Wednesday, July 27, 2011
Why Clybourne Park matters
As you may know, Woolly Mammoth Theatre is in the midst of a second run of Bruce Norris' play Clybourne Park. If you didn't catch it the first time around, (before it picked up the Pulitzer Prize for Drama), now through August 14 is your chance.
The theatre also runs a great blog containing thoughts from the people who are involved in the production of the play. A recent post from Rachel Grossman, Woolly's connectivity director, illustrates how the play's themes relate to Brightwood and many other neighborhoods in DC, and how the play can encourage further dialogue about the changes that are taking place in the city:
The Washington, DC area is undergoing a mind-bogglingly rapid economic growth and development, and is simultaneously experiencing a striking shift in population (both as result of and in response to the former). Right on their coattails is a significant, potentially seismic, cultural shift in the city which is heard foreshadowed in phrases like “Chocolate City is going vanilla” and “Chocolate City is melting.” As the face of our city changes—architecturally, economically, and, quite literally, of the faces of the people who live here—a charge is building up with few ways to productively release it widely and publically. I would argue that this is because we lack a shared experience, common ground and neutral territory on which to meet and engage in open dialogue. For many, Clybourne Park is that shared experience and provides us perspective from which to begin conversation.
In 13 years of leading discussions following theatrical performances, I have yet to see a show that primes people to talk intimately in a room of strangers about heated topics like race and gentrification as Clybourne Park. It is the “perfect storm” of connectivity: linking audience members with one another and the artists through the work of art. During the initial run in March and April 2010, I was humbled by the willingness of audiences to speak from the heart sharing deeply personal stories and beliefs of the “way the world works” which were suddenly questioned. The outpouring of conversation led to the decision to create opportunity for dialogue after every performance of the remount.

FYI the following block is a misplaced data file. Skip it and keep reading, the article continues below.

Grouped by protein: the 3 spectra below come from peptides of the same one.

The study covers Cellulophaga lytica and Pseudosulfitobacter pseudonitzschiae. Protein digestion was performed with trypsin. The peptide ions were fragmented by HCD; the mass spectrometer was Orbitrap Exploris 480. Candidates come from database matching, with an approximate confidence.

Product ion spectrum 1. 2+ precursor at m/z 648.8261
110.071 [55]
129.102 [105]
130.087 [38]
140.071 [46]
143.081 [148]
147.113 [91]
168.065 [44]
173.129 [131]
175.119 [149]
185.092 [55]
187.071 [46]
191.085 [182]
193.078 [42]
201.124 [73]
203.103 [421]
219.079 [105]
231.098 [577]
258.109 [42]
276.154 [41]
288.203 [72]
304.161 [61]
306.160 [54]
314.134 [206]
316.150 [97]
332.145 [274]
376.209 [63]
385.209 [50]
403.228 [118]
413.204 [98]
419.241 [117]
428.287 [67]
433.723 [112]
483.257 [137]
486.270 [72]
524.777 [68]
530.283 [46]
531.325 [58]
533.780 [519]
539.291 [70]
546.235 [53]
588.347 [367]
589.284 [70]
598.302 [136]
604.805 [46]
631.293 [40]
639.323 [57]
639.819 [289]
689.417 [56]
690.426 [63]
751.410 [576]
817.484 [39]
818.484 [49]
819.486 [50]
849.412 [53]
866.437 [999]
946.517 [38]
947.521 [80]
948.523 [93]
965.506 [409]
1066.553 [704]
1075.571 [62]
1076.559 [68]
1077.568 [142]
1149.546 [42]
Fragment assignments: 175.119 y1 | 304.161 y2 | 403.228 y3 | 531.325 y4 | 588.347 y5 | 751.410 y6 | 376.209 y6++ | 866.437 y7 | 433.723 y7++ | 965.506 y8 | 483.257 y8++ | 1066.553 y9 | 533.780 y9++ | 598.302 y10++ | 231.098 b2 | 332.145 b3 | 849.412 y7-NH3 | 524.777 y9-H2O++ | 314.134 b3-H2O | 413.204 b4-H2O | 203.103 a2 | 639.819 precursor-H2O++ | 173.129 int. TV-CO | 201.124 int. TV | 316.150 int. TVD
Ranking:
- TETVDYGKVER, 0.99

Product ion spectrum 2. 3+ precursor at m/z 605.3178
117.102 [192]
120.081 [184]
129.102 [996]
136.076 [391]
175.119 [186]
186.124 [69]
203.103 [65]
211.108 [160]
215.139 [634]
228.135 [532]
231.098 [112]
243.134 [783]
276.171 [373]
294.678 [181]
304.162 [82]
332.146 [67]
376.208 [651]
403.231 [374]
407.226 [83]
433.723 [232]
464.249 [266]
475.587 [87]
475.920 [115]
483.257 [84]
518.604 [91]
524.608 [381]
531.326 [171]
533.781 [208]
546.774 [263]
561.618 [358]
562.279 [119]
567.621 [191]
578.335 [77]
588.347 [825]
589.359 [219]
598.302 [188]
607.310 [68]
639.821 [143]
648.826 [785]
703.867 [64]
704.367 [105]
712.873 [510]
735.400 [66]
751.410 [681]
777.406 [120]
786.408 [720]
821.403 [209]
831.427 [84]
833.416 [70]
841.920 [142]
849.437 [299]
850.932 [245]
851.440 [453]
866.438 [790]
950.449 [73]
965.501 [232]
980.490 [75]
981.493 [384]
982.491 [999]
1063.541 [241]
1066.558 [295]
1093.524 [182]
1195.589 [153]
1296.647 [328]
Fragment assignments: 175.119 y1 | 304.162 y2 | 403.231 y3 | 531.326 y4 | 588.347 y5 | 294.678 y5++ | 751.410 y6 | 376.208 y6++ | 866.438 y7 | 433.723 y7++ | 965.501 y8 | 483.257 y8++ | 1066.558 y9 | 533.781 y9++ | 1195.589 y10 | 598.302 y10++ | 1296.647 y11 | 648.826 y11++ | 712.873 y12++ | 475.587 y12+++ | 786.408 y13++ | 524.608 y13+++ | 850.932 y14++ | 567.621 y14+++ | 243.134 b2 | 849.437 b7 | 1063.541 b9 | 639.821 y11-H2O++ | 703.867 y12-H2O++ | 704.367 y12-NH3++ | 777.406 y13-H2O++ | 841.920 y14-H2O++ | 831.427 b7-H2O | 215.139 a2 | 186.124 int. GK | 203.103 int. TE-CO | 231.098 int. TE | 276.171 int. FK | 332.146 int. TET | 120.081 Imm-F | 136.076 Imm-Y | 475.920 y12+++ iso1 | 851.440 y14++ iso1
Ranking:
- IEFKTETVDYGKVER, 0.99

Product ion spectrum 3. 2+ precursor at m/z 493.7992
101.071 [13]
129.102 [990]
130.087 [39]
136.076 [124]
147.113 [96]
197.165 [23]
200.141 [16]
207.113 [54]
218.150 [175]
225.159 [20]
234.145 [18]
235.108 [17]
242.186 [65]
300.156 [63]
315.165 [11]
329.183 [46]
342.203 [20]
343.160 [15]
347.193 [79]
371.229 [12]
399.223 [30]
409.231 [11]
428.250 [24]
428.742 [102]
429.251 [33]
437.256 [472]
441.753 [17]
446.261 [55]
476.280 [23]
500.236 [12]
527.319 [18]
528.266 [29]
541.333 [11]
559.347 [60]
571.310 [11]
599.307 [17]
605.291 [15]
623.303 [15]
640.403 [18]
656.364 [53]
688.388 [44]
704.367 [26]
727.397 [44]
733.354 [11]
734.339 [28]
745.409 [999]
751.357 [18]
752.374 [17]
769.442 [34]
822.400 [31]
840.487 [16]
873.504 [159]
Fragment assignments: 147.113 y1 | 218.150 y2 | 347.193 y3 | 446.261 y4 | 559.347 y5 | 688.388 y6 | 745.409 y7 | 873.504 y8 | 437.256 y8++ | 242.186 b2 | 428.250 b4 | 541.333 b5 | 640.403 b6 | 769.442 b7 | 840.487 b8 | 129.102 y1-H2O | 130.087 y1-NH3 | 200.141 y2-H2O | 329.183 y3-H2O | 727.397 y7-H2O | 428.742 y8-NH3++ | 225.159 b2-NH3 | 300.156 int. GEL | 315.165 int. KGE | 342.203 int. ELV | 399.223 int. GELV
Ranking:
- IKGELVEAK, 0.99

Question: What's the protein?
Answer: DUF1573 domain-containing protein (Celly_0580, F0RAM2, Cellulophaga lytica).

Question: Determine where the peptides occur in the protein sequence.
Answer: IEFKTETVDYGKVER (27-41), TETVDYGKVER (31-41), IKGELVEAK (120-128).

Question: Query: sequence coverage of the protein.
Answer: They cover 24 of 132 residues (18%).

15 months after the initial run, the landscape in DC has shifted—from the change in DC’s mayoral seat to the shifting racial makeup of the city’s citizenry. We’ll be engaging with Clybourne Park this time from a different starting point. What shape will the conversation take in the theatre? Only the next four weeks will tell. Can it have an impact on the city’s larger capacity to dialogue about race and gentrification? We hope so.
So if you ask me why this show matters, to me or to Woolly... Sure, it is a Pulitzer Prize-winning play. Of course, the production is hilarious and poignant. Yes, we expect many people to purchase tickets. But it matters because it models as a function that theatre could play in this city and in American society. It unites citizens in the pleasurable act of collective imagining, while also challenging us to examine innermost portions of ourselves as individuals, a community, a nation.
Grossman has organized a series of post-performance forums for audience exchanges with various artists, scholars, journalists, and community activists that have been sparking interesting discussions and are well worth attending.